Why? What threat did they pose? Well, one of the few gnostic texts to give credence to the resurrection, for example, had women witnessing it. The acceptance of this into mainstream Christianity would have upset at least one theo-political applecart: the Apostles, and therefore the popes, derive their authority largely from the fact that they were the "only"witnesses to Jesus' resurrection. Pagels cites many other examples. Most commonly, perhaps, that gnostic texts flatly describe priests and bishops as unnecessary mediators - "waterless canals".

And so to suffering. Contemporary Christians frequently discuss Christ's blood, passion, persecution, and so on. Pagels has dedicated a chapter to discussing the sources of all this institutionalised pain, and once again her conclusions will not be cheered in the Vatican.

She shows us that the glorification of Christ's suffering was introduced, well after his death, to lend meaning and validity to a terrifying prospect then facing many Christians: that of their own state-sanctioned murder.

Gnostics, on the other hand, had a distinctly pragmatic approach. They thought martyrdom was silly, and usually avoided it at all costs. If Christians thought they would be "saved" by confessing their faith then handing themselves over to the Romans, they were making a grave mistake. "These things are not settled in this way...They do not have the Word which gives life."

So suffering became passion, and murder became martyrdom, we learn, not for religious reasons, but for very earthbound political ones. As The Gnostic Gospels unfolds, we gradually see that this is so of nearly every institution within the Church. (Pagels has subsequently told me she feels religious and political imperatives operated together to form these institutions, although I wonder if she isn't being too charitable.)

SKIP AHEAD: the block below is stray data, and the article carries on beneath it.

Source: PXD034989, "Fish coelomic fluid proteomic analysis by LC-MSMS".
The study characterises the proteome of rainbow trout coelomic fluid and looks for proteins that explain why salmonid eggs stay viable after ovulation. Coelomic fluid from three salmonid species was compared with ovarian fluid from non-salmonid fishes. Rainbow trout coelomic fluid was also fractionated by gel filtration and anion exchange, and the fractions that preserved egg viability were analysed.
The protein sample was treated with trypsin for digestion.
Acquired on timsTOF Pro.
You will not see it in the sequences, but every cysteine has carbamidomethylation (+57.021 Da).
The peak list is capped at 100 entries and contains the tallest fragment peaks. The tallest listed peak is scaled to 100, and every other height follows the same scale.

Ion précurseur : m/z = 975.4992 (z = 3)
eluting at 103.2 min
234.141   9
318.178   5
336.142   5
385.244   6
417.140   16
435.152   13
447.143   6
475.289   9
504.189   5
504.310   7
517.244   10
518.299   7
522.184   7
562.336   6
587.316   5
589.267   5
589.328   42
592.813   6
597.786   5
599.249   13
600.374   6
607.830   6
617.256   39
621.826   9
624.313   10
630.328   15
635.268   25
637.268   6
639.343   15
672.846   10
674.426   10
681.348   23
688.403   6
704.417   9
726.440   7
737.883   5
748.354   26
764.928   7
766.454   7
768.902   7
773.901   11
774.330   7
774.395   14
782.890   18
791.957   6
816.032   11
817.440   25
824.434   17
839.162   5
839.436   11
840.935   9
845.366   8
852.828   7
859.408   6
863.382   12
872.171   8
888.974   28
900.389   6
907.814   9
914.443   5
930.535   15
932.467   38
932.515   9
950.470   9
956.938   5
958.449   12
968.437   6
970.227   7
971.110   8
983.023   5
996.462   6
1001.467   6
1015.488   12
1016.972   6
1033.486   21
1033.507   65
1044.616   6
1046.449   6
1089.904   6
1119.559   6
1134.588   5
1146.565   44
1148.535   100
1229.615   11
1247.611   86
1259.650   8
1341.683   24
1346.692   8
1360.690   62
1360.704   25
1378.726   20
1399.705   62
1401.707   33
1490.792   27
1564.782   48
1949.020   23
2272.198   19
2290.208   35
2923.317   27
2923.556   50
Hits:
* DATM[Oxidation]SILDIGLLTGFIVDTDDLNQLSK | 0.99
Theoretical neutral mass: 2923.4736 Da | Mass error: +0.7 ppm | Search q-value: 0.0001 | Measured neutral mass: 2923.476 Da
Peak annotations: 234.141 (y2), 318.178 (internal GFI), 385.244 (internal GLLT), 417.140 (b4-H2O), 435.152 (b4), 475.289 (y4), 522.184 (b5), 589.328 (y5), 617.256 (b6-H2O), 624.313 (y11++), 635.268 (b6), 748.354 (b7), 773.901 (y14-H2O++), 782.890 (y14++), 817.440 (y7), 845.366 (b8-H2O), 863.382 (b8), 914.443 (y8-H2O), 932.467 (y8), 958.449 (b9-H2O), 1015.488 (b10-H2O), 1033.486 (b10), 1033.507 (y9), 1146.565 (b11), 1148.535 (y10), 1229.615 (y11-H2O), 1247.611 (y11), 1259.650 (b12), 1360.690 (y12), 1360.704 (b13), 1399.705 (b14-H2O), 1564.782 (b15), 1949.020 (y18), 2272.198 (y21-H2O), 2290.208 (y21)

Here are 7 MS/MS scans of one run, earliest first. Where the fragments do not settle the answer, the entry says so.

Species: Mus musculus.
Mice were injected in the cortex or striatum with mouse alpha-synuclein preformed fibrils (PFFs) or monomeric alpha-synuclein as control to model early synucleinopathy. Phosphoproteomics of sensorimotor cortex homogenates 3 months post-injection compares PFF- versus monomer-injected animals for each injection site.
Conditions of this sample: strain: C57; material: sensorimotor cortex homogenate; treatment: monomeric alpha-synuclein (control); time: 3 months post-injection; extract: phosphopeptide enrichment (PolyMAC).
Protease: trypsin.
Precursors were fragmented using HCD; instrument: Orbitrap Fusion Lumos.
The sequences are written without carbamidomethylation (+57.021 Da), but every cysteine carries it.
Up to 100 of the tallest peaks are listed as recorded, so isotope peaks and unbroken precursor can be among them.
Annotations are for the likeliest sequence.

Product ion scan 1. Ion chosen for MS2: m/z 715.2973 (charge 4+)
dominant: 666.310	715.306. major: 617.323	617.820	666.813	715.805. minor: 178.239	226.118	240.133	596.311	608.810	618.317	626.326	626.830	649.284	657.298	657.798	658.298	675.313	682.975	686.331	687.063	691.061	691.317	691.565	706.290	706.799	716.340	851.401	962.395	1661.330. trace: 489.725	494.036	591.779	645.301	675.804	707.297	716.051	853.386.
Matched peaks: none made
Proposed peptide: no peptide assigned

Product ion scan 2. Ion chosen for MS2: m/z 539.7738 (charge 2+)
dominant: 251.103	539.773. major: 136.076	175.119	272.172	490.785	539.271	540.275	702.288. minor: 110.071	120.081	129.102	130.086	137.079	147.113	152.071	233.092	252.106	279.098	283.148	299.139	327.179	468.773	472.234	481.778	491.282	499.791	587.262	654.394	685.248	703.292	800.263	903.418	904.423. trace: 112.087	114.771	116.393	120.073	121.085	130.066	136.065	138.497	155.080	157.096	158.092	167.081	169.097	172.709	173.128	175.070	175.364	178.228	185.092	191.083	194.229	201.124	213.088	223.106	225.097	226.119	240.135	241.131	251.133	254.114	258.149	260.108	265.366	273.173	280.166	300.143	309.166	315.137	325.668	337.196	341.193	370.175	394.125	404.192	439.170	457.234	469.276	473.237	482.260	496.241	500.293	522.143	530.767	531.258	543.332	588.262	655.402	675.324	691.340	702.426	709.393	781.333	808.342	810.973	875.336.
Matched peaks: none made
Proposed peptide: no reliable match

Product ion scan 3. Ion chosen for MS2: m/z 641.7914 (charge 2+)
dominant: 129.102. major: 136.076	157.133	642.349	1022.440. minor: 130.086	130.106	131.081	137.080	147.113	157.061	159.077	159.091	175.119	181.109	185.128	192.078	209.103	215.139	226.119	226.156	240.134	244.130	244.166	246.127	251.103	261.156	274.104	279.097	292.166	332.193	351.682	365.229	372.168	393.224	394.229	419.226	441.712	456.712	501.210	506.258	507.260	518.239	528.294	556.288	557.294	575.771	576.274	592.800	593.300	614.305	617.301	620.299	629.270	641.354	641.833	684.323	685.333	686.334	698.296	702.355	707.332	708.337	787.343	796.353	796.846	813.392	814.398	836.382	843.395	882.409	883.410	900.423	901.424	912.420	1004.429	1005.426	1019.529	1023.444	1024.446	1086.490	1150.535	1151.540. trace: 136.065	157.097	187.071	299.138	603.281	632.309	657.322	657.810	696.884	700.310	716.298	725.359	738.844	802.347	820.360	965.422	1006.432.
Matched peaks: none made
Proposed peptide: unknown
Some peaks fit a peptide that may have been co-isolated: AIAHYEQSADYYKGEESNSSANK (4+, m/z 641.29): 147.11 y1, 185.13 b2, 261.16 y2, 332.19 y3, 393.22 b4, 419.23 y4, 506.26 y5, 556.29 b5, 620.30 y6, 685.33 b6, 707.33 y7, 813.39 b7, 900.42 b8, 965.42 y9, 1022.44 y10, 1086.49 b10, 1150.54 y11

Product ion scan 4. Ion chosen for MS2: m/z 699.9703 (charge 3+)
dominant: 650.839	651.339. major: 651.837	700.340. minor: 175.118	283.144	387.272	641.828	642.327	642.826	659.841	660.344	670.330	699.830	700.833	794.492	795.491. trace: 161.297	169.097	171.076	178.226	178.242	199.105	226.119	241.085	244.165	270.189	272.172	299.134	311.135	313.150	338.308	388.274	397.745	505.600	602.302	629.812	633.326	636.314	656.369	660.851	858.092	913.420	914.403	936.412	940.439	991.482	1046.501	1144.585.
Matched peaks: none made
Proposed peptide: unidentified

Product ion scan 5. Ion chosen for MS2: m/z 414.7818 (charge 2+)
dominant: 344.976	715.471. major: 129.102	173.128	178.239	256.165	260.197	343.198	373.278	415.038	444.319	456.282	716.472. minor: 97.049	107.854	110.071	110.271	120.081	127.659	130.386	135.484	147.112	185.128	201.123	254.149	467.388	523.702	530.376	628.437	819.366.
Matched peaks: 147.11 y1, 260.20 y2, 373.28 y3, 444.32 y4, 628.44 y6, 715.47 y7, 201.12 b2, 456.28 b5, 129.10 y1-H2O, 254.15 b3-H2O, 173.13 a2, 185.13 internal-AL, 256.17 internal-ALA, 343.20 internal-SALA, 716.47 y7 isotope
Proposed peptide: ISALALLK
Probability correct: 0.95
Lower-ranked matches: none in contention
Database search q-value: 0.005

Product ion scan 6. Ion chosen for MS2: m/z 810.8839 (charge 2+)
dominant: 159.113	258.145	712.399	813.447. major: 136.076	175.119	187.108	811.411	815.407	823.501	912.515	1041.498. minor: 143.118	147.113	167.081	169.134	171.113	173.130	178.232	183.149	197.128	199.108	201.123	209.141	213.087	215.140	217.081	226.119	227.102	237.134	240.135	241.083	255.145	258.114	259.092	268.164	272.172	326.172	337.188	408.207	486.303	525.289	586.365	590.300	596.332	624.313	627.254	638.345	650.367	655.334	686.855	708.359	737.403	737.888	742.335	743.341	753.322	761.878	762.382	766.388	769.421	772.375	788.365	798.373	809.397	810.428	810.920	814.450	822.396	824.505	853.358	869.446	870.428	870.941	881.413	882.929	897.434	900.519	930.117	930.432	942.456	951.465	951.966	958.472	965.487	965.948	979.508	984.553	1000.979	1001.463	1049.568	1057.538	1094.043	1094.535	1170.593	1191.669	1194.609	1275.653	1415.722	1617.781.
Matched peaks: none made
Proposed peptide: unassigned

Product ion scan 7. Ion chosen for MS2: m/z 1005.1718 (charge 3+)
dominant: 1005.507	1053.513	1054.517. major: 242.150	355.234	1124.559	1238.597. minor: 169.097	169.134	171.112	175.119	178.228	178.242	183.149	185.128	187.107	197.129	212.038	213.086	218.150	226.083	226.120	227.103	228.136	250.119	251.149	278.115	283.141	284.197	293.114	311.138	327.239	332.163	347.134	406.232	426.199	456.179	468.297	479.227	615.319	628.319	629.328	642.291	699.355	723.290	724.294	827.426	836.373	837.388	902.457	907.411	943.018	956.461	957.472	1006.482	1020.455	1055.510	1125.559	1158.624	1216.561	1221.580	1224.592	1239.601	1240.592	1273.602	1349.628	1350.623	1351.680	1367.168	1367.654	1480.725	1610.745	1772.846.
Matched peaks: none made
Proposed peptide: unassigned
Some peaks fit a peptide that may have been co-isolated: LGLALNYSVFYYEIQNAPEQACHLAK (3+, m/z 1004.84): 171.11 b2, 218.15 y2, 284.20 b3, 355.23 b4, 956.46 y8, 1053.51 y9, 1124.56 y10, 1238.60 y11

Anyway, despite their skeptical view of suffering, most gnostics - she tells us - accept that Christ was actually crucified. This is interesting, as we have good historical (and non-Christian) evidence to corroborate the crucifixion. There is, however, none whatever in support of a resurrection: which the gnostics themselves regard as ridiculous. Pagels wonders if this suggests the resurrection was cooked up by the early Church, in order to advance its own claims, and the authority of its leaders.

As well as disputing the resurrection, the virgin birth (another myth, they say), the value of suffering, and male dominance, the gnostics talk of a succession of divine masters, after Christ, who go on revealing gnosis to succeeding generations. Mention of these "other masters" is a phenomenon unprecedented in Christian literature.

How long do these lines survive? It's a question I put to Professor Pagels. The information is scant, she replied. In the second century we have Valentinus, then Heracleon, Ptolemy and Proteus. "Perhaps there were others; the extant sources don't tell us."